Earlier this year, President Obama signed into law a long-awaited reform of health care in America. It's designed to provide medical insurance to tens of millions of Americans who can't afford it. But the US is still far from having universal health care, and even this reform is facing legal challenges.
At this Washington D.C. clinic, long line forms even before the doors open.
Jacqueline Nelson and her husband Cleveland wait patiently. Finally, they're given a warm welcome and paperwork to fill out.
Cleveland has health insurance because he served in the U.S. Marines. But Jacqueline has no coverage even though she has a job at a nursery school. Despite the risk, she has not bought insurance, because of it's so expensive.
"It's scary," she said. "Just try to eat right and do right, and try to be your own doctor until you see you can't do it yourself."
But it hasn't worked. She's been going to a doctor who says she may need thyroid surgery, which can cost thousands of dollars. So came to this clinic to get a second opinion, for free.
For one day, this convention center is the largest doctor's office in the country.
Nearly 2,000 people are offered a range of treatments, short of surgery. The clinic is funded by private donations, and the doctors and non-medical staff are working without pay.
"This shows the best and worst of America, all in one location. The best is the thousand volunteers that are coming here. And the heartache is those patients that have to come to a convention center to get the health care that they need," said Nicole Lamoureux who heads the National Association of Free Clinics.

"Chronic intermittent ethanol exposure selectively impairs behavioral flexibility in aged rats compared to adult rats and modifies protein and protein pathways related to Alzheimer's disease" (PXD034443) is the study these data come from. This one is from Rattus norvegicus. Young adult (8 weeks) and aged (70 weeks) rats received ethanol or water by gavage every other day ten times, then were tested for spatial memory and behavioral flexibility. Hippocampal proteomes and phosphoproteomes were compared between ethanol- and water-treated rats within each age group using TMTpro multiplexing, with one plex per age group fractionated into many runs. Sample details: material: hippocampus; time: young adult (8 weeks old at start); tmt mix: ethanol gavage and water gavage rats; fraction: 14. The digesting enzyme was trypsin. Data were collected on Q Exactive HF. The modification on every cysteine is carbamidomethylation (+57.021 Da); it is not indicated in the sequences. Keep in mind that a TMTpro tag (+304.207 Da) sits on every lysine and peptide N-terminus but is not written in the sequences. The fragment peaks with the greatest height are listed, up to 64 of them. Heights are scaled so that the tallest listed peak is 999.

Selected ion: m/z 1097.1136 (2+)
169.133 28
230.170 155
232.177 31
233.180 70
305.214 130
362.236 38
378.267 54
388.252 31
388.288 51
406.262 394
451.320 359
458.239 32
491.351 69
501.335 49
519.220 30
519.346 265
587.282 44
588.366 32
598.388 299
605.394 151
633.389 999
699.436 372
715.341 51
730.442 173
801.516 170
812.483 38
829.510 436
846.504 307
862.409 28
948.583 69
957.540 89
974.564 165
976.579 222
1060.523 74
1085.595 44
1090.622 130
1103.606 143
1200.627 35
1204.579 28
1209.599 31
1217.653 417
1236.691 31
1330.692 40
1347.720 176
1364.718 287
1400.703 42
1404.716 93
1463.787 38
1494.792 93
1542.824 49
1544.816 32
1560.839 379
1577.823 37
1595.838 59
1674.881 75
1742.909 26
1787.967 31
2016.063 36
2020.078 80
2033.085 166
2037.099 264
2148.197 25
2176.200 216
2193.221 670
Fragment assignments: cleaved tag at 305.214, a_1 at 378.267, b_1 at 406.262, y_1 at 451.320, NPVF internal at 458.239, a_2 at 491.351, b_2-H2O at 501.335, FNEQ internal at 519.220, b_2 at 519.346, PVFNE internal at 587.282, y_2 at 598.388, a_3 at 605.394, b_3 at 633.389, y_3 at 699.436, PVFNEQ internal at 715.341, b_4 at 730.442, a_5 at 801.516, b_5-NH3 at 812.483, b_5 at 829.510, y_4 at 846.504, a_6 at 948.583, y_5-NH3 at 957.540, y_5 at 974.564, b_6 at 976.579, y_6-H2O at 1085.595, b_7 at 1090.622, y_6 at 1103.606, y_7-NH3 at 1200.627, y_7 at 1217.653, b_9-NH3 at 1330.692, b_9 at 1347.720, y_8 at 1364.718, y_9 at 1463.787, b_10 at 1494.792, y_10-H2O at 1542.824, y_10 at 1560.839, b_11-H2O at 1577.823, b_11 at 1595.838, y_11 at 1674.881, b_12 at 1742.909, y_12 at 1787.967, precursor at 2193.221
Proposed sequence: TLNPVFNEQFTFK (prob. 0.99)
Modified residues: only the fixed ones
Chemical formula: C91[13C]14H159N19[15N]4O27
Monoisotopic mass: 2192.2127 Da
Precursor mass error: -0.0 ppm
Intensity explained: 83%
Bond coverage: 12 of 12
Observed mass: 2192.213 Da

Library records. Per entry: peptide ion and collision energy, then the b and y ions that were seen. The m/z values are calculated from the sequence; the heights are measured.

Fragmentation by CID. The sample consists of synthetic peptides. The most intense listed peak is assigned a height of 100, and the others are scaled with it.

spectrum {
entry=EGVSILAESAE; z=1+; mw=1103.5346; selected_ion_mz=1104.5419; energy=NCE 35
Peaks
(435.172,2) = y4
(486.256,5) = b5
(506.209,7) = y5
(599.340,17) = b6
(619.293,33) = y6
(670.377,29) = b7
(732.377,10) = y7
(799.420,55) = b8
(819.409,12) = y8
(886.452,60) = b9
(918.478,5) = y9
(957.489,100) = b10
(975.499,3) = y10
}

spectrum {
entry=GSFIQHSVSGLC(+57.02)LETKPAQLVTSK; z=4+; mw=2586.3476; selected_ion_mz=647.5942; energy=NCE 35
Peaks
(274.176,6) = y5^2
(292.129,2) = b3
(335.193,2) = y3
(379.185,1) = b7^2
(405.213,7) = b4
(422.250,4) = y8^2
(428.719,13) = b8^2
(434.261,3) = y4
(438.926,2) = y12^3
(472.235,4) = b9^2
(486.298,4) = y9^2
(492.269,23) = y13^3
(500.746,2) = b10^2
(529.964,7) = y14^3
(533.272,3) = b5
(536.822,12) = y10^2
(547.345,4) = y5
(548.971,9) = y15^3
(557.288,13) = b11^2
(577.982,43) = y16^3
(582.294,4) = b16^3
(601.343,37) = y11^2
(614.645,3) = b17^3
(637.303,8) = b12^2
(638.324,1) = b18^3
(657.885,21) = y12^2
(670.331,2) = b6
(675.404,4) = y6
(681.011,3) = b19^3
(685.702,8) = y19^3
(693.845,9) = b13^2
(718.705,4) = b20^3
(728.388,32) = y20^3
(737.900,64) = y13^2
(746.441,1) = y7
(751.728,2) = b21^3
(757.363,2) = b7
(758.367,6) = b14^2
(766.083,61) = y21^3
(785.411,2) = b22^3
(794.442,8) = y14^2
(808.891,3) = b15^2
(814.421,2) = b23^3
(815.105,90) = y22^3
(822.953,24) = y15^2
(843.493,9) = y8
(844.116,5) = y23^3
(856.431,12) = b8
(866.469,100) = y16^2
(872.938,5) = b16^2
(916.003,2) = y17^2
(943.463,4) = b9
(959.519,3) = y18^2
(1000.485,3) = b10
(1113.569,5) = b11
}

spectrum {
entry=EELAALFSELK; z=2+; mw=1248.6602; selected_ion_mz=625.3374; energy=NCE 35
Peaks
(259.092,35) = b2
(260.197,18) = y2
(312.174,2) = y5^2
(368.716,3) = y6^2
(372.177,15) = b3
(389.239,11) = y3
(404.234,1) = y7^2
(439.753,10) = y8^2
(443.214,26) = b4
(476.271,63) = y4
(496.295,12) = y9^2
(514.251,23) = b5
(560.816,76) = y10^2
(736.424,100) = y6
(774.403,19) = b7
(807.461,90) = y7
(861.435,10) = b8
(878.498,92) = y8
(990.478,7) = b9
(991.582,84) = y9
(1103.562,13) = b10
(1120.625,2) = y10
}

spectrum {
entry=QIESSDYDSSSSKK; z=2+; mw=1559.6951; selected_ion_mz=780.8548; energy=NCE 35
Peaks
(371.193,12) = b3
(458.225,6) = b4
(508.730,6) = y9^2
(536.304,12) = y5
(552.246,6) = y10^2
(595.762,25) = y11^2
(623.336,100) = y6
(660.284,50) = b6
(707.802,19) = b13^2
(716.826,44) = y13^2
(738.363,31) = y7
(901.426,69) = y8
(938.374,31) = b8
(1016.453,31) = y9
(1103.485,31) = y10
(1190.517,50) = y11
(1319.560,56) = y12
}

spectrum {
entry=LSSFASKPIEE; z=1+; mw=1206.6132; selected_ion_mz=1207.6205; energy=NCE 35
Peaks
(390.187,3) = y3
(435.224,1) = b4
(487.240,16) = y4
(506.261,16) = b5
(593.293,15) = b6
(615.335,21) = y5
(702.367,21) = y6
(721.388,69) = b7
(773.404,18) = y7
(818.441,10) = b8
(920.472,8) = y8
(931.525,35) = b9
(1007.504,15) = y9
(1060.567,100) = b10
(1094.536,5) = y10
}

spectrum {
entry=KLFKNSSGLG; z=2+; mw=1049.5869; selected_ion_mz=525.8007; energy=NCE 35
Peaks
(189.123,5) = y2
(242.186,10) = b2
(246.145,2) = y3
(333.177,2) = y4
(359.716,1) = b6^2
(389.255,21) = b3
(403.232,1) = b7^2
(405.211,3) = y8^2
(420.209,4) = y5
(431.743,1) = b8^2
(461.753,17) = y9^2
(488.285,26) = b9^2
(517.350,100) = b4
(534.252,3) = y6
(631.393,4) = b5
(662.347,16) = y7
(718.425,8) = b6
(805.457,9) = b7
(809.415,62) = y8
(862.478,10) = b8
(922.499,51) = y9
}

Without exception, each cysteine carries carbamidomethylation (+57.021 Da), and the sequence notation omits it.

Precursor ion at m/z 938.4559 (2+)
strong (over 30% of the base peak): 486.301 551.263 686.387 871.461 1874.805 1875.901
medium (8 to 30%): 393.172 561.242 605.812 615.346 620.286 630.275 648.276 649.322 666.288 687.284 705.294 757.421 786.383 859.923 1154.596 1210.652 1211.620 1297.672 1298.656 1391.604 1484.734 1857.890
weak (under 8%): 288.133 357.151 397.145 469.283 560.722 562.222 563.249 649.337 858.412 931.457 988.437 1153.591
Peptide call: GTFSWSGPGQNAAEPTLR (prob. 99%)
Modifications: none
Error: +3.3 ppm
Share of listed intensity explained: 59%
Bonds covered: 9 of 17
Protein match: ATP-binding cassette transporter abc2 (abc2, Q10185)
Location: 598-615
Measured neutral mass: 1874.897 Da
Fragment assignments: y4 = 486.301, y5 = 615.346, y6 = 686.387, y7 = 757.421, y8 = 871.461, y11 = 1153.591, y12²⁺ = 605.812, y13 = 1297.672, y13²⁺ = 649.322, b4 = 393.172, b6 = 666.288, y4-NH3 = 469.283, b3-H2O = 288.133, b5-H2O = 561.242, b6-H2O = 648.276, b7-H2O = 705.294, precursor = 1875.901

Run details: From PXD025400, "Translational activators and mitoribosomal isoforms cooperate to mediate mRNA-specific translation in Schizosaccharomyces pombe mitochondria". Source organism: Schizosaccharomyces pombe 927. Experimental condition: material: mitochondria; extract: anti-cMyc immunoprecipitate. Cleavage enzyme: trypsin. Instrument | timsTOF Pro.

Benito Diaz hasn't been to a doctor in four years despite many ailments.
"First of all I have this stomach pain that's been recurring since the beginning of the year or last year. This pain in my wrist, I don't know if it's carpal tunnel or what. And then I have this growth here on my chest," said Diaz.
To him, the clinic is a blessing.
"I mean, it's a godsend, you can say," added Diaz.
He hopes he will qualify for government subsidized insurance under the health reform law.
"At the same time, you have to worry what happens when [the election in] November comes, if the reactionary forces get the upper hand, and we're going to be back to square one, or less than that," said Diaz.
If the Republicans win in November's mid-term elections, patients fear it could endanger the reform that became law last March.
And in addition to these protests against the reform, twenty states are mounting a legal challenge.
So at least for the time being, free clinics like this one will remain the closest thing America has to universal health care.